George Galloway, Respect MP
Labour should adopt a commitment to introduce proportional representation for a wholly elected parliament. This is in Labour's interest given the meltdown of their vote. It would wrong foot Cameron who has set his face against fair voting. Above all, it would enable the British people to elect the progressive majority which would then support the radical change of policies on a raft of issues the British people need. Without a solid commitment to a new constitutional settlement between government and parliament and parliament and people, bringing policies voters actually want and need, Labour cannot hope to revive its fortunes.

Mark Serwotka, general secretary, PCS
My union would like to see the government, in its last year, prioritise the poorest and most vulnerable people in society, not the rich and powerful.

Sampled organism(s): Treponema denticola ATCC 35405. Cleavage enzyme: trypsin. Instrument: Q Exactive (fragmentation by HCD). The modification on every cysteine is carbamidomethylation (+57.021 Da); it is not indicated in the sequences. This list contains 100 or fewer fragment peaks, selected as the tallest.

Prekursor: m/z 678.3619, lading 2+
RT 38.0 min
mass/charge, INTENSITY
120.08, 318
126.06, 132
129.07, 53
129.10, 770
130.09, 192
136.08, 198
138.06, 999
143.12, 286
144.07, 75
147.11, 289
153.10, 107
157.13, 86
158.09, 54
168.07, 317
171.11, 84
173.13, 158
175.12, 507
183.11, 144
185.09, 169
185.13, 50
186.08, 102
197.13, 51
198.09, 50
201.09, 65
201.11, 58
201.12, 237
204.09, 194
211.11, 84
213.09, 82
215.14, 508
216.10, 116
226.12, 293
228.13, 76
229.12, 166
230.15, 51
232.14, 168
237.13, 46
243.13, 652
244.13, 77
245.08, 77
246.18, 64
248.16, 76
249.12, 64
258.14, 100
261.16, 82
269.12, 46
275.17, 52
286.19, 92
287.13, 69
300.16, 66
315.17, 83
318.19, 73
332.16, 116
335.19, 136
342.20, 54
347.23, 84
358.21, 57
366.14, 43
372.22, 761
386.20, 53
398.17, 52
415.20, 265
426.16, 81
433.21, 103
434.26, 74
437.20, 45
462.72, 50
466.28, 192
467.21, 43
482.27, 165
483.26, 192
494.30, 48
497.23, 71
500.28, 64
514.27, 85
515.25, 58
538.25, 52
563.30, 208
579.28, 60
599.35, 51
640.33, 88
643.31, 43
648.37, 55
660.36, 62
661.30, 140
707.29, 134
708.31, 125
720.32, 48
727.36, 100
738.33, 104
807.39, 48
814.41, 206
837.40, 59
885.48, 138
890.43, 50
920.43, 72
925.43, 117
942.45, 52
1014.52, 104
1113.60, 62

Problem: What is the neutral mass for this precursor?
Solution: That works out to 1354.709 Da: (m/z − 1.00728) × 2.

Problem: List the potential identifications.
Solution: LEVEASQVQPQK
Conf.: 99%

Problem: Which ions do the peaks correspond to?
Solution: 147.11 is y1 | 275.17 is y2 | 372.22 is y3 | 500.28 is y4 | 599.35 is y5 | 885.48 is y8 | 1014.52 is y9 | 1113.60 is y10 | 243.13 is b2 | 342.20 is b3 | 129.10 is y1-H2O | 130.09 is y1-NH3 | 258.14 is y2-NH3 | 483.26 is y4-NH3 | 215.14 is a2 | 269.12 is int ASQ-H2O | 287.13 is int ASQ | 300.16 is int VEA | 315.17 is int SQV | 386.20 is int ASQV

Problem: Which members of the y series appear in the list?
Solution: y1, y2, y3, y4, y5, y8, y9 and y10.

Towards this end, rather than withholding benefits from the poorest in society and privatising basic functions of the welfare state, the welfare reform bill should be scrapped and more emphasis placed on closing tax loopholes. This would raise extra revenue to finance decent public services, including decent pay settlements.

Proportional representation should be introduced to show serious commitment to make every person’s vote count. It cannot be right that the votes of most people are hardly relevant apart from in marginal constituencies.

It is certainly not right that in a democratic society fascists can be employed by the state to administer public services to the very people they would choose to discriminate against and victimise. Therefore we believe that the BNP and other far right group members should be banned from working in public services.

In opposition the government promised to repeal the anti-trade union laws, which shackle our trade unions. The government should honour this pledge now.

These measures would go a small way towards redressing the balance in a society which is now deemed to be more unequal than at any time since the 1960’s.

Mary Riddell, columnist